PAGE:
There are many image editing programs out there, but Capture One has always appealed to the professional user for several reasons.
It’s an all-in-one package that offers tethered shooting for image capture, powerful photo organizing, and very detailed image editing. There is nothing quite like Capture One on the market, and even the closest rival, Adobe’s Lightroom Classic doesn’t come anywhere near in terms of the number of editing options you get with Capture One.
As a regular user of Capture One, I know it’s packed with every editing feature you could wish for, but there are some niggles and drawbacks to using it. With that in mind, we’re going to take a good look at everything Capture One has to offer the photographer.
Tethered shooting is one of Capture One’s main selling features for professional photographers, but this image editor offers so much more than image capture and organization.
If I had to list all the features of Capture One, you’d still be reading this hours from now, so I’ll take a look at the basic main features of the software:
- Tethered image capture and camera control
- RAW image editing
- Catalogs and Sessions for organization
- Filters and smart albums
- Sorting and culling tools
- Customizable workspace
- Capture Pilot to allow others to live review remotely while you shoot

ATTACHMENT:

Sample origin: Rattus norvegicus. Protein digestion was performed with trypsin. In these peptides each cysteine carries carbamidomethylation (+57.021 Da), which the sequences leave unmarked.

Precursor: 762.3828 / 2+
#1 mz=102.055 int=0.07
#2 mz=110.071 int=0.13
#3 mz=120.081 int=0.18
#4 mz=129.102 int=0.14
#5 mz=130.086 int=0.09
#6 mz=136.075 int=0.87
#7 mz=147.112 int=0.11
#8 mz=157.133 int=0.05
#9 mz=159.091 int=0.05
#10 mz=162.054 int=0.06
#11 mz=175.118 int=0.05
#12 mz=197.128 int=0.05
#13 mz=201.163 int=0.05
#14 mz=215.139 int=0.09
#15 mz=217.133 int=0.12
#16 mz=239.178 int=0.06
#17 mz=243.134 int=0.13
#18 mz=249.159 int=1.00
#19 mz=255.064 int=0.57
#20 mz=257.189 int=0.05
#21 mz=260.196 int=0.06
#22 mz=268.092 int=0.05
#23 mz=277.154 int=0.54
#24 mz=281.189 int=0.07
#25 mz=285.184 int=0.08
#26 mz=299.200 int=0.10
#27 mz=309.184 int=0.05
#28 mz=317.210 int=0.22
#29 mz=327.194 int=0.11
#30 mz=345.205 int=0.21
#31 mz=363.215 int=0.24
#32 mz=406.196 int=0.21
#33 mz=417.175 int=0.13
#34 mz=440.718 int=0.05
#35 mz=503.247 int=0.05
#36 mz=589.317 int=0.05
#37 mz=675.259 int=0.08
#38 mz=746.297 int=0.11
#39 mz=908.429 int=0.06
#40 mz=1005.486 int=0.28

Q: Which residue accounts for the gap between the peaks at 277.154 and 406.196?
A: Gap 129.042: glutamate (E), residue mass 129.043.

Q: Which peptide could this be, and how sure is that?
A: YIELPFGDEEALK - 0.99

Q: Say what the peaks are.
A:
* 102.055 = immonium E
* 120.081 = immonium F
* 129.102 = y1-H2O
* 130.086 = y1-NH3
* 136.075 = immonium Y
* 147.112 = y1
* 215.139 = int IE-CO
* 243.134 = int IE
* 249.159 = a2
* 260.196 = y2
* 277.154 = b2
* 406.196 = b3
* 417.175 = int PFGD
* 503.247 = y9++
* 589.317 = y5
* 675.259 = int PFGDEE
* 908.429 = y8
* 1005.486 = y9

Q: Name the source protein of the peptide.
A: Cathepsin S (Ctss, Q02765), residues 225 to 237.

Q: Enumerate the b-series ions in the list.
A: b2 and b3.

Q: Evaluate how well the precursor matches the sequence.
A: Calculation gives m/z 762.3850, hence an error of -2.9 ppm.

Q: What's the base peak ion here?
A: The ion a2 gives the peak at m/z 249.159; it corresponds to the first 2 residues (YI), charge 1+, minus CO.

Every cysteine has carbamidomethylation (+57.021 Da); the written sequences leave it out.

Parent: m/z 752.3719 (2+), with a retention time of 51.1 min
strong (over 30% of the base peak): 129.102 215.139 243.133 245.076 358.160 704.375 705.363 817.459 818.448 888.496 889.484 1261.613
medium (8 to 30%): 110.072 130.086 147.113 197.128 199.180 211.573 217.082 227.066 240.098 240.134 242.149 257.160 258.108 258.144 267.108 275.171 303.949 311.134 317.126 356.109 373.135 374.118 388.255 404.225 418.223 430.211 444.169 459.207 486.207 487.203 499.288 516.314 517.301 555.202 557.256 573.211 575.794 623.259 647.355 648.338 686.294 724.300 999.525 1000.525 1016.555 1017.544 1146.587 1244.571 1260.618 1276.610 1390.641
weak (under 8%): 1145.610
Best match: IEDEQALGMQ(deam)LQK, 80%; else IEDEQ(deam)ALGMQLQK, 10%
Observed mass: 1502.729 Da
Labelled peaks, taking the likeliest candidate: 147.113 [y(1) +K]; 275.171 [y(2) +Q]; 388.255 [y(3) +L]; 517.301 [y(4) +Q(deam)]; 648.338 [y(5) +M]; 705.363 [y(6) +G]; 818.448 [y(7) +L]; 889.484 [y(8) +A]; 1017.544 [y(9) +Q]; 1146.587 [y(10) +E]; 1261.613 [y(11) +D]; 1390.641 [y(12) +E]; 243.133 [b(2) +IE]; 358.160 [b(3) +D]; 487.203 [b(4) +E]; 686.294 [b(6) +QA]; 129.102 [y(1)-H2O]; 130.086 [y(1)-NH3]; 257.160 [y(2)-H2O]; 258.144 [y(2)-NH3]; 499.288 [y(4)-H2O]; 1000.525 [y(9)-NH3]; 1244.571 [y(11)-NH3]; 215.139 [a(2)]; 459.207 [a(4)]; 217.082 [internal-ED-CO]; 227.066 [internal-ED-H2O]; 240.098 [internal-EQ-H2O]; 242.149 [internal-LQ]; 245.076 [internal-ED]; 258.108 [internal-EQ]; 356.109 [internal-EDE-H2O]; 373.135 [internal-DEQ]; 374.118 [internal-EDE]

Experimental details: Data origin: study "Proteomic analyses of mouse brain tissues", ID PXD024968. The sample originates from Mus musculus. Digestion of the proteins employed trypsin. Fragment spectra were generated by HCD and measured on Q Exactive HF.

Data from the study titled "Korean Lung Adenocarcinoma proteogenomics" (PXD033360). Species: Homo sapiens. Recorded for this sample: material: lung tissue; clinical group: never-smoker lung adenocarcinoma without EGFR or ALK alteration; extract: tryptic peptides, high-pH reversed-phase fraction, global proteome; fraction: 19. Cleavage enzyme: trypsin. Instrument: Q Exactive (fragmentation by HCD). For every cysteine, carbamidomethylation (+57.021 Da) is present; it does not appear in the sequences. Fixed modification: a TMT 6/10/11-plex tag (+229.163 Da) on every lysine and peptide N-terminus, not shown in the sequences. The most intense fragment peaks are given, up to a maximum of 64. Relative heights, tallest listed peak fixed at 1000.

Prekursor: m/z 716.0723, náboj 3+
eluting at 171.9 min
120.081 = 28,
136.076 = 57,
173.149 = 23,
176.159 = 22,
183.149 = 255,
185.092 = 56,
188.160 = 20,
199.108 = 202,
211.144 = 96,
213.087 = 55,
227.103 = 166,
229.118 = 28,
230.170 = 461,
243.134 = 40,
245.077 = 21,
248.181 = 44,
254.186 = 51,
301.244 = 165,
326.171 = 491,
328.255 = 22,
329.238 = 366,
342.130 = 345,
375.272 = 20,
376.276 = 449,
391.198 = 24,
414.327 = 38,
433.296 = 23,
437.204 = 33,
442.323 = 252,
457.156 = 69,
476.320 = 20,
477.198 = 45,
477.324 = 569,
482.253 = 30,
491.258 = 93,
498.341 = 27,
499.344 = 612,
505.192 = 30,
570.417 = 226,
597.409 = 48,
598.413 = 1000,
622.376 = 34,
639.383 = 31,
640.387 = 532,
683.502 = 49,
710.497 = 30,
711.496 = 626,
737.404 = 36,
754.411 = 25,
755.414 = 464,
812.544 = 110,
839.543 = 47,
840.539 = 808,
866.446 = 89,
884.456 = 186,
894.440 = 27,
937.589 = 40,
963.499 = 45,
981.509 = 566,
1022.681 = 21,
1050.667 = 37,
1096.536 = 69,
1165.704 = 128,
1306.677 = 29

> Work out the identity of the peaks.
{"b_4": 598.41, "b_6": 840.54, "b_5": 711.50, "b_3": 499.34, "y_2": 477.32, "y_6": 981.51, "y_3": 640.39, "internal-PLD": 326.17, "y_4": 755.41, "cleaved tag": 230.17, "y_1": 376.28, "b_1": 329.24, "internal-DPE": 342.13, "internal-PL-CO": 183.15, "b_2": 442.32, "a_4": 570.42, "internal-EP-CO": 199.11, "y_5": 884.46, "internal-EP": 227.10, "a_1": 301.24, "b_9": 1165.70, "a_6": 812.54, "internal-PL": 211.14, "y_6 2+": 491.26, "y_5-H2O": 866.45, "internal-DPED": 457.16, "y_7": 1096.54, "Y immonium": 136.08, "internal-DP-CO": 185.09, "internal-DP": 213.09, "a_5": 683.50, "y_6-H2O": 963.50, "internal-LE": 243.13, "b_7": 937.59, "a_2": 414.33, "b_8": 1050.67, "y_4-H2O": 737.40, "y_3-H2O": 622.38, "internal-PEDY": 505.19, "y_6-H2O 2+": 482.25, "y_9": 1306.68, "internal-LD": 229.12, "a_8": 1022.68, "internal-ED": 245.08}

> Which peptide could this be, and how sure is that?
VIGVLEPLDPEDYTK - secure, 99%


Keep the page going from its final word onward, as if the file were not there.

- Integrated movie import
- Basic and advanced image editing tools
- A range of export and print options
- Multi-monitor display options
- Large range of styles and presets available
- Lightroom Importer tool for importing your Lightroom Catalog
This is just a basic list; you’ll find out that there is so much more to delve deeper into once you get used to using Capture One. Phase One has overhauled their software and the naming system, so Capture One 20 is the latest release and follows on from the old Capture One 12.
This is one of the niggles many folk have with Capture One. It’s not the simplest of image editors to navigate. The main problem seems to be that the program is so crammed with features that the developers were really pushed for a way to get them all in!
Those who are used to Lightroom Classic and Luminar may find Capture One’s layout confusing to start with (although with Capture One 20, Phase One has tried to make the interface easier to navigate for beginners).
Capture One doesn’t offer different workspaces for different functions like Lightroom or Luminar does. You do everything in the one interface, so you use the buttons on top of the left-side control panel to switch between modes. These are Library, Capture, Lens, Color, Exposure, Details, Adjustments, Metadata, Output, and Batch.
These control buttons used to just be shown as icons along the top menu bar, which could be confusing if you weren’t sure what the icons represented. This version of Capture One has added text labels beneath the icons to make navigation easier for new users.
Tooltips will also pop up when you hover over individual elements on the interface. These tips tell you what the unlabeled controls actually do, as well as show you an alternative shortcut key so you can access them quicker in future.
The tool stack has been redesigned so that your go-to tool panels can now be pinned to the top of the list, while the others can be scrolled down to.
Along the top of the menu bar, there are toolbar buttons. These are Select, Pan, Loupe, Crop, Straighten, Keystone, Spot Removal, Draw Mask, White Balance, and Apply Adjustment cursors.